Before I get stuck into this, let me just ask the relevant question first: who gets control of the “flagged” purchases?
Because if it’s you, or the police, or anyone other than Gun Owners of America, you can all get fucked.
Of course, BankWoke will be only too pleased to get into Giffords’ rancid panties because #AllGunsAreEvil, and there isn’t a single bank that I know who would go against the Big Banks if they decided to do this. (I wish Nolan Ryan’s R Bank would, but they don’t have any branches around here. When they do… I’m gone.)
On a more cheery note:
On March 9, 2018, Breitbart News reported that Visa refused to succumb to the pressure, noting that it is not the credit card company’s job to “[set] restrictions on the sale of lawful goods and services.”
And as long as they do, I’ll continue to use Visa.
I swear, there should be a warning in the masthead at Volokh Conspiracy which states: “If you are not a lawyer, most of what follows will be incomprehensible.”
As is their latest post (via Insty, who is also a lawyer and therefore unaware of the consequences of links to this website). Will Chevron Get the Lemon Treatment? talks about SCOTUS judgements called Lemon and Chevron without any explanation (however brief [sic] ) of what those judgements were or what they mean to our society or polity.
Even a link to each would have sufficed, but no doubt m’learned friend was too busy to supply one.
Well, I did a quick search, so here’s the Lemon Test and here’s Chevron.
No need to thank me, it’s all part of the service. Even knowing the facts, Adler’s post is just barely readable. Fucking High Priests need a reality check.
From Reader Mary, on this matter:
The Court appearance for the eviction today was continued for 30 days to allow them to get a rental agreement in place (he’s agreed to dismiss the eviction once that is in place). Evil Bastard has agreed to rent them the house for a reasonable rate and now they’re just working out details. The fact that I had lawyers working behind the scenes (thanks to your Readers’ help) gave Kris the ammo she needed to get this done!!
I also sent his Probation Officer (for his Bond) a copy of the map I had a surveyor create showing that there were all kinds of children living within 500 feet of that house proved that he cannot live in the house so renting to his daughter / granddaughter might be the best way to go. That helped, as did the fact that I promised Evil Bastard that if he evicted the family I would be filing a civil lawsuit against him and taking everything he owned or ever would own — which apparently helped tip the balance in Kris’s favor!!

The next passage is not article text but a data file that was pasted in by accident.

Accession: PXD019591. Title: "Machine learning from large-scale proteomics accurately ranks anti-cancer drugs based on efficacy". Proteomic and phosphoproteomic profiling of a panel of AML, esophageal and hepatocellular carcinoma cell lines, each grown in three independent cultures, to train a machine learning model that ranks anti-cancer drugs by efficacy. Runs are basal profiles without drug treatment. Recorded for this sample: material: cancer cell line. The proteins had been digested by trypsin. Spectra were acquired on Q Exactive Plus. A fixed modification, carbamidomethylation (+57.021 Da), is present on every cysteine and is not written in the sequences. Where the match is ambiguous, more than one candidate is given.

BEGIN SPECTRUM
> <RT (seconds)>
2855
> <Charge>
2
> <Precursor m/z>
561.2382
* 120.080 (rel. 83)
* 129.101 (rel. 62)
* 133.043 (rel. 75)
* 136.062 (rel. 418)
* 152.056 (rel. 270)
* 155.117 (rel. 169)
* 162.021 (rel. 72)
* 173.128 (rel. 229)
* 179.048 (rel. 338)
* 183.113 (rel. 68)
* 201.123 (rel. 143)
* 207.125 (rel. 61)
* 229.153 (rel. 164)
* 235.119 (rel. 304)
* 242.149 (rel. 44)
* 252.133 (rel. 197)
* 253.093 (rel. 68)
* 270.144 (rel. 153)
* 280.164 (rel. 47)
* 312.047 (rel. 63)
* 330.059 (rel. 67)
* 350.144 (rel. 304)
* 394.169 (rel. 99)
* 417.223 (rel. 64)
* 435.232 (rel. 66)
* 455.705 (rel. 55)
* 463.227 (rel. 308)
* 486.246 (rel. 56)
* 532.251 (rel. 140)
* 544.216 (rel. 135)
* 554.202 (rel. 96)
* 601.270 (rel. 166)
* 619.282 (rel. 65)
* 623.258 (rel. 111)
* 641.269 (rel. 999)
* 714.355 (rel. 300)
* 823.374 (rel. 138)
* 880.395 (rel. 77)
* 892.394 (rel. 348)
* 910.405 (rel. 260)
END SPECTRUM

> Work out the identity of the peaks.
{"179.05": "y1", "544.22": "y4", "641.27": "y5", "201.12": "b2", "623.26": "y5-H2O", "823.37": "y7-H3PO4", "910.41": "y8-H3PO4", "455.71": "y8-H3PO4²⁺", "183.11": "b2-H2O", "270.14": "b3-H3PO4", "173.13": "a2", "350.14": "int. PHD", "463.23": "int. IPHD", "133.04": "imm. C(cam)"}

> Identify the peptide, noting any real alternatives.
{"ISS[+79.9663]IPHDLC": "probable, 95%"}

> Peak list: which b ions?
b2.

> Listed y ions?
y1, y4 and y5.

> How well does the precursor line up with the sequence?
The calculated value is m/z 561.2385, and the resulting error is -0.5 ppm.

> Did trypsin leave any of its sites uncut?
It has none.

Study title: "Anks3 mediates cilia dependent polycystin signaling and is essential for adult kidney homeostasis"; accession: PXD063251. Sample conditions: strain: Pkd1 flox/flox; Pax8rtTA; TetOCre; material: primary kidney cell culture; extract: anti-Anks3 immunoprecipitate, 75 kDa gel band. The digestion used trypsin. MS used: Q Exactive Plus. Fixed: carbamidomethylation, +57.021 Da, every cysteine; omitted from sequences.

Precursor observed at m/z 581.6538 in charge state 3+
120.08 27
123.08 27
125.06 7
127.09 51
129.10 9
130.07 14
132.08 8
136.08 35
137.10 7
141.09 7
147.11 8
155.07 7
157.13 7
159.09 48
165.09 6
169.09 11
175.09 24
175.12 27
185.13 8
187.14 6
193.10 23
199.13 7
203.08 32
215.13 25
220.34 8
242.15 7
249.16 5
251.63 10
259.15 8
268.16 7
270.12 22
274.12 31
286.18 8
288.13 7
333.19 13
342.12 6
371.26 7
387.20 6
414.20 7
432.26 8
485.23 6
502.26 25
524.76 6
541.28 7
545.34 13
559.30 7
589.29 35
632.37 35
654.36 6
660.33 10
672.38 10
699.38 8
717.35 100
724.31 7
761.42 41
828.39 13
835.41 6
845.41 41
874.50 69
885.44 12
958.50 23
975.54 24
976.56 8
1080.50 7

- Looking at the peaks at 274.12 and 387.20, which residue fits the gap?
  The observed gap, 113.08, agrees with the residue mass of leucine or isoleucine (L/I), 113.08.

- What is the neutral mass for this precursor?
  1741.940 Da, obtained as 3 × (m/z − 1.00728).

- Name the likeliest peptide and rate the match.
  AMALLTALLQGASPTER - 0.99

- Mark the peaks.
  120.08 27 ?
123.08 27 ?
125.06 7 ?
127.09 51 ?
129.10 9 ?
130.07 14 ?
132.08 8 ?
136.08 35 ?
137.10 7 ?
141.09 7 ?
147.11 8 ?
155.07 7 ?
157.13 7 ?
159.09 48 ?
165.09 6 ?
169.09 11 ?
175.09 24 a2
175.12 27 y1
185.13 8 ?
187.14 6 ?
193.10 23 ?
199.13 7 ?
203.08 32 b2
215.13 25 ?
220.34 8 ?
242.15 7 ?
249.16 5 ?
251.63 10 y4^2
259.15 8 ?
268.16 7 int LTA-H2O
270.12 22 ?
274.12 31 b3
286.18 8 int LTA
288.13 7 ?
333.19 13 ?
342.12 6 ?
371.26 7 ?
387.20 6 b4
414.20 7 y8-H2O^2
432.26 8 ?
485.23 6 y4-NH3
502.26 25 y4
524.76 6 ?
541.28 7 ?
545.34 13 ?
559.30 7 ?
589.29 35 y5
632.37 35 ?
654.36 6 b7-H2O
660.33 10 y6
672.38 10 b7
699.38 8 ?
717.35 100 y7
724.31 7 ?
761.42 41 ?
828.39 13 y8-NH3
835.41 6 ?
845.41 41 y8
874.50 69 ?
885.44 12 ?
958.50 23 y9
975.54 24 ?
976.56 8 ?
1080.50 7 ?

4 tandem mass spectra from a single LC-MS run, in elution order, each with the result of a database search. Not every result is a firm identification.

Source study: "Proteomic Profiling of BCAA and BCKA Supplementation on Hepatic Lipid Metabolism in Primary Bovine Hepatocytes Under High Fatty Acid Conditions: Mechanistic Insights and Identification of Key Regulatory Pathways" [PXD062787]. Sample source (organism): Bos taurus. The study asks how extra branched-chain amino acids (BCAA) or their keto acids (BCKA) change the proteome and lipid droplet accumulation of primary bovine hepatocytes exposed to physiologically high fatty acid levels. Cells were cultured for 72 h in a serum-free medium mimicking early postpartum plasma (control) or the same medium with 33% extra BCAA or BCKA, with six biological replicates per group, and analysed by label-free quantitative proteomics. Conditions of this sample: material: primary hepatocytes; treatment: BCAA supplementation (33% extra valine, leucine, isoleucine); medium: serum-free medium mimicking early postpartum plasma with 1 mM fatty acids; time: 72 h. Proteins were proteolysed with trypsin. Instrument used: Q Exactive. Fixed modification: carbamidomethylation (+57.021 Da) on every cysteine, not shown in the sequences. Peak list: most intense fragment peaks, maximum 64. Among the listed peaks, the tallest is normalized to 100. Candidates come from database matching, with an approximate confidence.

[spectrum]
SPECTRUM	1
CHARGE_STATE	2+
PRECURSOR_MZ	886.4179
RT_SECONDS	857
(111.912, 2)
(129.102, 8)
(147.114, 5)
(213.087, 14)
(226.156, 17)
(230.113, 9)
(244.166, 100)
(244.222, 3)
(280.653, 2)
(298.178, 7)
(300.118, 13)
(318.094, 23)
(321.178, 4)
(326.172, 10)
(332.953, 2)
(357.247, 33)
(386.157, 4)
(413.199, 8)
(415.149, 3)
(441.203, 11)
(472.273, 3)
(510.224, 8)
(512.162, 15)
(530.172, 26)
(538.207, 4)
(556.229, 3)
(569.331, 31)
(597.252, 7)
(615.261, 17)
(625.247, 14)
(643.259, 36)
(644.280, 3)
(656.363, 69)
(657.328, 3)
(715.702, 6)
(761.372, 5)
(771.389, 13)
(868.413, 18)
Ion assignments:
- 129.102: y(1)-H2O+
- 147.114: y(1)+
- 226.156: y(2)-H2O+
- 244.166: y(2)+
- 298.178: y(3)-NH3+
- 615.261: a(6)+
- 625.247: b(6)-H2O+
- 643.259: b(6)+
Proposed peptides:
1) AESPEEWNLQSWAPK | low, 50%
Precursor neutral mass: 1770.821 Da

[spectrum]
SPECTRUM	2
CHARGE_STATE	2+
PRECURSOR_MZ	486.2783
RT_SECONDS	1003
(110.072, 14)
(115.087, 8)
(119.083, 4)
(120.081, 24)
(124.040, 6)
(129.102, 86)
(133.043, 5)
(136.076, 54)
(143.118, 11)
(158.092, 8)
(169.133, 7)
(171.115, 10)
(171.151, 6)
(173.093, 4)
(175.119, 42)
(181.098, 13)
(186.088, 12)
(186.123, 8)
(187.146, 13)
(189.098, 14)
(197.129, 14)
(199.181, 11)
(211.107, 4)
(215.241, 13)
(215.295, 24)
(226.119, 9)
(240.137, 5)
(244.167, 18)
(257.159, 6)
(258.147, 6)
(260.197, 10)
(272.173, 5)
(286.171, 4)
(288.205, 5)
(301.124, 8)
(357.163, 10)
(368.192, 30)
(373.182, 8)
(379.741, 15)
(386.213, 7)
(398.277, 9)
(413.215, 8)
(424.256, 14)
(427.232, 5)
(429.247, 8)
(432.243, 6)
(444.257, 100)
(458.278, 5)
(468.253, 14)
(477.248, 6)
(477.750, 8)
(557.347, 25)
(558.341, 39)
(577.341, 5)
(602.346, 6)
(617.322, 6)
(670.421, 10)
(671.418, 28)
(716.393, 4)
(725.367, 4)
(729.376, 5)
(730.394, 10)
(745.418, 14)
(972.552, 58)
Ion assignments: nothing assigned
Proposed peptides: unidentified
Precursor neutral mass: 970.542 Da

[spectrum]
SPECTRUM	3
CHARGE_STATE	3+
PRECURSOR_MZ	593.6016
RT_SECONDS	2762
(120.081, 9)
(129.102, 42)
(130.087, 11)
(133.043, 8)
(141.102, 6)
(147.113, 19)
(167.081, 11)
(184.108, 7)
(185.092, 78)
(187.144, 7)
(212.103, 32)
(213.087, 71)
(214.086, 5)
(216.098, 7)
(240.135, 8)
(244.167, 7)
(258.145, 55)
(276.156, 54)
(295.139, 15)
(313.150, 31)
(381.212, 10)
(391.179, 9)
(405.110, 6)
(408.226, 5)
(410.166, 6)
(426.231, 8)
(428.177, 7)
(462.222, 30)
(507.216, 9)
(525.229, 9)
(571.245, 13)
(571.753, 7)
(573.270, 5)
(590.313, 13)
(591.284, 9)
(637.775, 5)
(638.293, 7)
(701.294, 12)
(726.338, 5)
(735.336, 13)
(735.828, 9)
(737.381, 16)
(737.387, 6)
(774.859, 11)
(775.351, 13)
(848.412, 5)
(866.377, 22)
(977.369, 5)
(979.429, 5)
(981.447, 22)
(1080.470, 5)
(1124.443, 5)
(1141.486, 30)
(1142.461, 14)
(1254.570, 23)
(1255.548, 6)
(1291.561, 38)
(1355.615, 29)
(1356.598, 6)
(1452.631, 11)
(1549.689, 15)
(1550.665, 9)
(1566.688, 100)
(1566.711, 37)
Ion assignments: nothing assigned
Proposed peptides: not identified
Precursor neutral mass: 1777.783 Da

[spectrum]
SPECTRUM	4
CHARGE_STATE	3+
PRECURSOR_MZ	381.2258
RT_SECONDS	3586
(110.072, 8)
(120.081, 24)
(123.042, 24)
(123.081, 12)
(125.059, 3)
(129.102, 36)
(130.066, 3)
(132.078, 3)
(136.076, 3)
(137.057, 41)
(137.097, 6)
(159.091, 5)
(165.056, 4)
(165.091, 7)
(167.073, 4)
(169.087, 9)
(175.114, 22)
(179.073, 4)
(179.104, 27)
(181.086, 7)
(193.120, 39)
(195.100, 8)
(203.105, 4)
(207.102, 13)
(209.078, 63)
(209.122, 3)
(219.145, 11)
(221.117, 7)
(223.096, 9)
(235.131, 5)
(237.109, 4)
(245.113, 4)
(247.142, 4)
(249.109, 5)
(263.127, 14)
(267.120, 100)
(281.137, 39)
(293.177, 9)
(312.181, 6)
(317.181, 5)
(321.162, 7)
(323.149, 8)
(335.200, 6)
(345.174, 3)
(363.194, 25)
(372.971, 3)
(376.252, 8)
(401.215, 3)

There is no way I can express my undying gratitude for your help and the help of your readers. I could not have gotten this done without knowing we had funds for legal help. I’m not good at expressing my appreciation, but know that you and your Loyal Readers will forever be Angels to myself and my family.
I have the best Readers of any website on the Internet.
My personal thanks to you all.
…on the abortion issue, that is.
I have to say, I think South Carolina’s is the most commonsense:
In 2021, Republican Gov. Henry McMaster signed a bill prohibiting most abortions from being performed after a fetal heartbeat is detected, with exceptions for medical emergencies, fetal anomalies, rape, and incest.
The Socialists are all about “let the people speak” until the people actually say something they disagree with, in which case it’s Jackboot Time and compulsion then becomes the order of the day.
Personally, I hate the idea of abortion — most especially when it’s used as contraception — but at the same time I don’t really have a problem with abortifacients like RU-486 (the “morning after” pill) provided that it is used the morning after and not five months into the pregnancy as some silly women have tried, with disastrous consequences.
Also, I’m uncomfortable with government charging people with murder for having an abortion, because that seems to be a swing of the pendulum too far.
Of course, as always, the wealthier women will always be able to procure an abortion simply by traveling to where they’re available, whereas the poorer women won’t. On the other hand, if the fear of pregnancy does evoke even a little bit of personal responsibility — as opposed to the hook-up culture and utter licentiousness of our oh-so modern society — then making abortion difficult to obtain may have even a little social benefit. In the meantime [Dr. Kim sez] :
If there was a single aspect of the human condition that I could solve, unplanned / unwanted pregnancy would be it.
On the lighter side: